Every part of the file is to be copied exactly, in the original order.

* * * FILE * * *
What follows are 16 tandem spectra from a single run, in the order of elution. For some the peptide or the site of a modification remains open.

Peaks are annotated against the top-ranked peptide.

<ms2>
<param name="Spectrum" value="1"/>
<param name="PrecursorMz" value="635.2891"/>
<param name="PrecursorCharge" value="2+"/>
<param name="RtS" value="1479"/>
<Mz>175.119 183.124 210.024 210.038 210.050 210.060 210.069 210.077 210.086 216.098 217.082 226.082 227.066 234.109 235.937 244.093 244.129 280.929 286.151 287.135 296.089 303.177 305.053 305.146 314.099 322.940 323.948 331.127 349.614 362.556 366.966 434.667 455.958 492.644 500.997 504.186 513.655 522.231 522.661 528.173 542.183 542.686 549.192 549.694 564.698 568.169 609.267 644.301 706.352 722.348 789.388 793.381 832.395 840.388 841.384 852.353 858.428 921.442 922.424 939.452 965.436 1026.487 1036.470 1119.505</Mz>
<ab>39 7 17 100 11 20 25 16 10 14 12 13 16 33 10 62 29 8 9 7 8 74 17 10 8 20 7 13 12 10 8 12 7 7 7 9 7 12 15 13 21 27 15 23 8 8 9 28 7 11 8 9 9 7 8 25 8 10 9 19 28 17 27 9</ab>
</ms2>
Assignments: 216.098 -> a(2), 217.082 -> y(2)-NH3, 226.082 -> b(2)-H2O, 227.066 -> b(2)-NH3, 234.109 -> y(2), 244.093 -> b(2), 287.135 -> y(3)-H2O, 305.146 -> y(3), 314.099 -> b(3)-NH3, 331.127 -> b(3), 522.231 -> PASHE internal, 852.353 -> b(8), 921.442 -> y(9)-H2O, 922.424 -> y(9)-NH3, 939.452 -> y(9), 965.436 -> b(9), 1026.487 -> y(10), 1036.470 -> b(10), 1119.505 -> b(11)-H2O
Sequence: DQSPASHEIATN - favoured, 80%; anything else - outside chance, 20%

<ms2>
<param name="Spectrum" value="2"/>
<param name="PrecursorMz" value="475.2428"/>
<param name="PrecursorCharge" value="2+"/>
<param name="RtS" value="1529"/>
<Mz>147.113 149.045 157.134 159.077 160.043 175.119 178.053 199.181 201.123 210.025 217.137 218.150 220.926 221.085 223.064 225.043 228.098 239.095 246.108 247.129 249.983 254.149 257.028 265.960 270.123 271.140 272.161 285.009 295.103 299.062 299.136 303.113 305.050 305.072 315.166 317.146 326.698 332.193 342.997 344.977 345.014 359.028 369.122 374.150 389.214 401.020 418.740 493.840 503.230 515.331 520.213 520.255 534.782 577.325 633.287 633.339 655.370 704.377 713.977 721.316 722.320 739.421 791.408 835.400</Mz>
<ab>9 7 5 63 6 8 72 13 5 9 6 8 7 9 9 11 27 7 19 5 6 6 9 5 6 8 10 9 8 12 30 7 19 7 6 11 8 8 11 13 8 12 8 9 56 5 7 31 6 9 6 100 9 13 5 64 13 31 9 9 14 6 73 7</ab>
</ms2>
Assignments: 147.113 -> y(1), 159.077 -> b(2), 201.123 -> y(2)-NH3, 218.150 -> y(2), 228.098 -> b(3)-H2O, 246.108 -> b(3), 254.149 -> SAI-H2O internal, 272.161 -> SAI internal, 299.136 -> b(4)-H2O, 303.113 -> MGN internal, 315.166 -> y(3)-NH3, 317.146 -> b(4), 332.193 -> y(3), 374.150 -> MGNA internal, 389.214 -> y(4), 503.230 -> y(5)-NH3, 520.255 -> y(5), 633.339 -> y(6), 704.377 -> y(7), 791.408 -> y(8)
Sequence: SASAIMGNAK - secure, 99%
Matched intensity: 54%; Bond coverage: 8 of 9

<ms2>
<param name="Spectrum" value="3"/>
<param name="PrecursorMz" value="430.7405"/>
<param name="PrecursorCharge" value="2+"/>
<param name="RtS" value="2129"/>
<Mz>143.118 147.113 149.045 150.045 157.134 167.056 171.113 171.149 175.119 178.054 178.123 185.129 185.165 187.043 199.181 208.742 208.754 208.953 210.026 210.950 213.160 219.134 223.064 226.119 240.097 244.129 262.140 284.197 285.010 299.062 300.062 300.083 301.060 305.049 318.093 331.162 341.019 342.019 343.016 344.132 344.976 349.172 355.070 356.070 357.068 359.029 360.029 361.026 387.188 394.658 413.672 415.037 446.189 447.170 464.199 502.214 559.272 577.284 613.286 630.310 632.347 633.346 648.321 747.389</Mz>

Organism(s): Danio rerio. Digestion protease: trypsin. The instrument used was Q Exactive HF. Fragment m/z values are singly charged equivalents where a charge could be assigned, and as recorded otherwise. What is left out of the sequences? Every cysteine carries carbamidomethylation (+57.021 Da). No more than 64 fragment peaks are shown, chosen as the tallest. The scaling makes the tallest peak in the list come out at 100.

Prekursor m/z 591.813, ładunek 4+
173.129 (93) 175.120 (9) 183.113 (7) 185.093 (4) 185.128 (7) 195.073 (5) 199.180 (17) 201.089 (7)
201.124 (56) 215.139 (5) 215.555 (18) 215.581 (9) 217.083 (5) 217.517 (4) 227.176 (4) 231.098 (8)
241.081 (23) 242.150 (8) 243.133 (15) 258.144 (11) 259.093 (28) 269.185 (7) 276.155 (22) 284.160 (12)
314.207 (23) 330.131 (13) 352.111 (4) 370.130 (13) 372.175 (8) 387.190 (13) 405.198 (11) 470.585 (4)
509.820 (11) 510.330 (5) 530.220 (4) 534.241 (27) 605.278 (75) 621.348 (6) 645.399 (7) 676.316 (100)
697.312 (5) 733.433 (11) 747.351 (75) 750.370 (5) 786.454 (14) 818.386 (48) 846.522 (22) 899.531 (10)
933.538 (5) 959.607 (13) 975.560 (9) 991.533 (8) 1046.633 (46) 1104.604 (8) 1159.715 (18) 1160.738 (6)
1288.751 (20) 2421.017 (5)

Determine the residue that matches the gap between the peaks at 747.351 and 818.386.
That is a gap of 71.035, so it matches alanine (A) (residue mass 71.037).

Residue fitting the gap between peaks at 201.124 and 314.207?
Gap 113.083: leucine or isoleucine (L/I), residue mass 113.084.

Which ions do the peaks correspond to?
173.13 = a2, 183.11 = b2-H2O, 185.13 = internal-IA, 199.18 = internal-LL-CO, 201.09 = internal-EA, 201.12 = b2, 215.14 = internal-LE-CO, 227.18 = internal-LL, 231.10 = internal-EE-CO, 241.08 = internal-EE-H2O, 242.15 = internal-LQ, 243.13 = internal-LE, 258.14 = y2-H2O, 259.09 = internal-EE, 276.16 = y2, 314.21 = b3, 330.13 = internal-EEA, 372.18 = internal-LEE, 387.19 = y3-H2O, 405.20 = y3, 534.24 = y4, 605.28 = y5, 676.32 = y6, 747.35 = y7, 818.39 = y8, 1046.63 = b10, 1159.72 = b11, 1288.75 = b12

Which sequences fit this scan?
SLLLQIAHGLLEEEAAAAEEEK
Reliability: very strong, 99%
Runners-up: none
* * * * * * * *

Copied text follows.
What follows are 16 tandem spectra from a single run, in the order of elution. For some the peptide or the site of a modification remains open.

Peaks are annotated against the top-ranked peptide.

<ms2>
<param name="Spectrum" value="1"/>
<param name="PrecursorMz" value="635.2891"/>
<param name="PrecursorCharge" value="2+"/>
<param name="RtS" value="1479"/>
<Mz>175.119 183.124 210.024 210.038 210.050 210.060 210.069 210.077 210.086 216.098 217.082 226.082 227.066 234.109 235.937 244.093 244.129 280.929 286.151 287.135 296.089 303.177 305.053 305.146 314.099 322.940 323.948 331.127 349.614 362.556 366.966 434.667 455.958 492.644 500.997 504.186 513.655 522.231 522.661 528.173 542.183 542.686 549.192 549.694 564.698 568.169 609.267 644.301 706.352 722.348 789.388 793.381 832.395 840.388 841.384 852.353 858.428 921.442 922.424 939.452 965.436 1026.487 1036.470 1119.505</Mz>
<ab>39 7 17 100 11 20 25 16 10 14 12 13 16 33 10 62 29 8 9 7 8 74 17 10 8 20 7 13 12 10 8 12 7 7 7 9 7 12 15 13 21 27 15 23 8 8 9 28 7 11 8 9 9 7 8 25 8 10 9 19 28 17 27 9</ab>
</ms2>
Assignments: 216.098 -> a(2), 217.082 -> y(2)-NH3, 226.082 -> b(2)-H2O, 227.066 -> b(2)-NH3, 234.109 -> y(2), 244.093 -> b(2), 287.135 -> y(3)-H2O, 305.146 -> y(3), 314.099 -> b(3)-NH3, 331.127 -> b(3), 522.231 -> PASHE internal, 852.353 -> b(8), 921.442 -> y(9)-H2O, 922.424 -> y(9)-NH3, 939.452 -> y(9), 965.436 -> b(9), 1026.487 -> y(10), 1036.470 -> b(10), 1119.505 -> b(11)-H2O
Sequence: DQSPASHEIATN - favoured, 80%; anything else - outside chance, 20%

<ms2>
<param name="Spectrum" value="2"/>
<param name="PrecursorMz" value="475.2428"/>
<param name="PrecursorCharge" value="2+"/>
<param name="RtS" value="1529"/>
<Mz>147.113 149.045 157.134 159.077 160.043 175.119 178.053 199.181 201.123 210.025 217.137 218.150 220.926 221.085 223.064 225.043 228.098 239.095 246.108 247.129 249.983 254.149 257.028 265.960 270.123 271.140 272.161 285.009 295.103 299.062 299.136 303.113 305.050 305.072 315.166 317.146 326.698 332.193 342.997 344.977 345.014 359.028 369.122 374.150 389.214 401.020 418.740 493.840 503.230 515.331 520.213 520.255 534.782 577.325 633.287 633.339 655.370 704.377 713.977 721.316 722.320 739.421 791.408 835.400</Mz>
<ab>9 7 5 63 6 8 72 13 5 9 6 8 7 9 9 11 27 7 19 5 6 6 9 5 6 8 10 9 8 12 30 7 19 7 6 11 8 8 11 13 8 12 8 9 56 5 7 31 6 9 6 100 9 13 5 64 13 31 9 9 14 6 73 7</ab>
</ms2>
Assignments: 147.113 -> y(1), 159.077 -> b(2), 201.123 -> y(2)-NH3, 218.150 -> y(2), 228.098 -> b(3)-H2O, 246.108 -> b(3), 254.149 -> SAI-H2O internal, 272.161 -> SAI internal, 299.136 -> b(4)-H2O, 303.113 -> MGN internal, 315.166 -> y(3)-NH3, 317.146 -> b(4), 332.193 -> y(3), 374.150 -> MGNA internal, 389.214 -> y(4), 503.230 -> y(5)-NH3, 520.255 -> y(5), 633.339 -> y(6), 704.377 -> y(7), 791.408 -> y(8)
Sequence: SASAIMGNAK - secure, 99%
Matched intensity: 54%; Bond coverage: 8 of 9

<ms2>
<param name="Spectrum" value="3"/>
<param name="PrecursorMz" value="430.7405"/>
<param name="PrecursorCharge" value="2+"/>
<param name="RtS" value="2129"/>
<Mz>143.118 147.113 149.045 150.045 157.134 167.056 171.113 171.149 175.119 178.054 178.123 185.129 185.165 187.043 199.181 208.742 208.754 208.953 210.026 210.950 213.160 219.134 223.064 226.119 240.097 244.129 262.140 284.197 285.010 299.062 300.062 300.083 301.060 305.049 318.093 331.162 341.019 342.019 343.016 344.132 344.976 349.172 355.070 356.070 357.068 359.029 360.029 361.026 387.188 394.658 413.672 415.037 446.189 447.170 464.199 502.214 559.272 577.284 613.286 630.310 632.347 633.346 648.321 747.389</Mz>

Organism(s): Danio rerio. Digestion protease: trypsin. The instrument used was Q Exactive HF. Fragment m/z values are singly charged equivalents where a charge could be assigned, and as recorded otherwise. What is left out of the sequences? Every cysteine carries carbamidomethylation (+57.021 Da). No more than 64 fragment peaks are shown, chosen as the tallest. The scaling makes the tallest peak in the list come out at 100.

Prekursor m/z 591.813, ładunek 4+
173.129 (93) 175.120 (9) 183.113 (7) 185.093 (4) 185.128 (7) 195.073 (5) 199.180 (17) 201.089 (7)
201.124 (56) 215.139 (5) 215.555 (18) 215.581 (9) 217.083 (5) 217.517 (4) 227.176 (4) 231.098 (8)
241.081 (23) 242.150 (8) 243.133 (15) 258.144 (11) 259.093 (28) 269.185 (7) 276.155 (22) 284.160 (12)
314.207 (23) 330.131 (13) 352.111 (4) 370.130 (13) 372.175 (8) 387.190 (13) 405.198 (11) 470.585 (4)
509.820 (11) 510.330 (5) 530.220 (4) 534.241 (27) 605.278 (75) 621.348 (6) 645.399 (7) 676.316 (100)
697.312 (5) 733.433 (11) 747.351 (75) 750.370 (5) 786.454 (14) 818.386 (48) 846.522 (22) 899.531 (10)
933.538 (5) 959.607 (13) 975.560 (9) 991.533 (8) 1046.633 (46) 1104.604 (8) 1159.715 (18) 1160.738 (6)
1288.751 (20) 2421.017 (5)

Determine the residue that matches the gap between the peaks at 747.351 and 818.386.
That is a gap of 71.035, so it matches alanine (A) (residue mass 71.037).

Residue fitting the gap between peaks at 201.124 and 314.207?
Gap 113.083: leucine or isoleucine (L/I), residue mass 113.084.

Which ions do the peaks correspond to?
173.13 = a2, 183.11 = b2-H2O, 185.13 = internal-IA, 199.18 = internal-LL-CO, 201.09 = internal-EA, 201.12 = b2, 215.14 = internal-LE-CO, 227.18 = internal-LL, 231.10 = internal-EE-CO, 241.08 = internal-EE-H2O, 242.15 = internal-LQ, 243.13 = internal-LE, 258.14 = y2-H2O, 259.09 = internal-EE, 276.16 = y2, 314.21 = b3, 330.13 = internal-EEA, 372.18 = internal-LEE, 387.19 = y3-H2O, 405.20 = y3, 534.24 = y4, 605.28 = y5, 676.32 = y6, 747.35 = y7, 818.39 = y8, 1046.63 = b10, 1159.72 = b11, 1288.75 = b12

Which sequences fit this scan?
SLLLQIAHGLLEEEAAAAEEEK
Reliability: very strong, 99%
Runners-up: none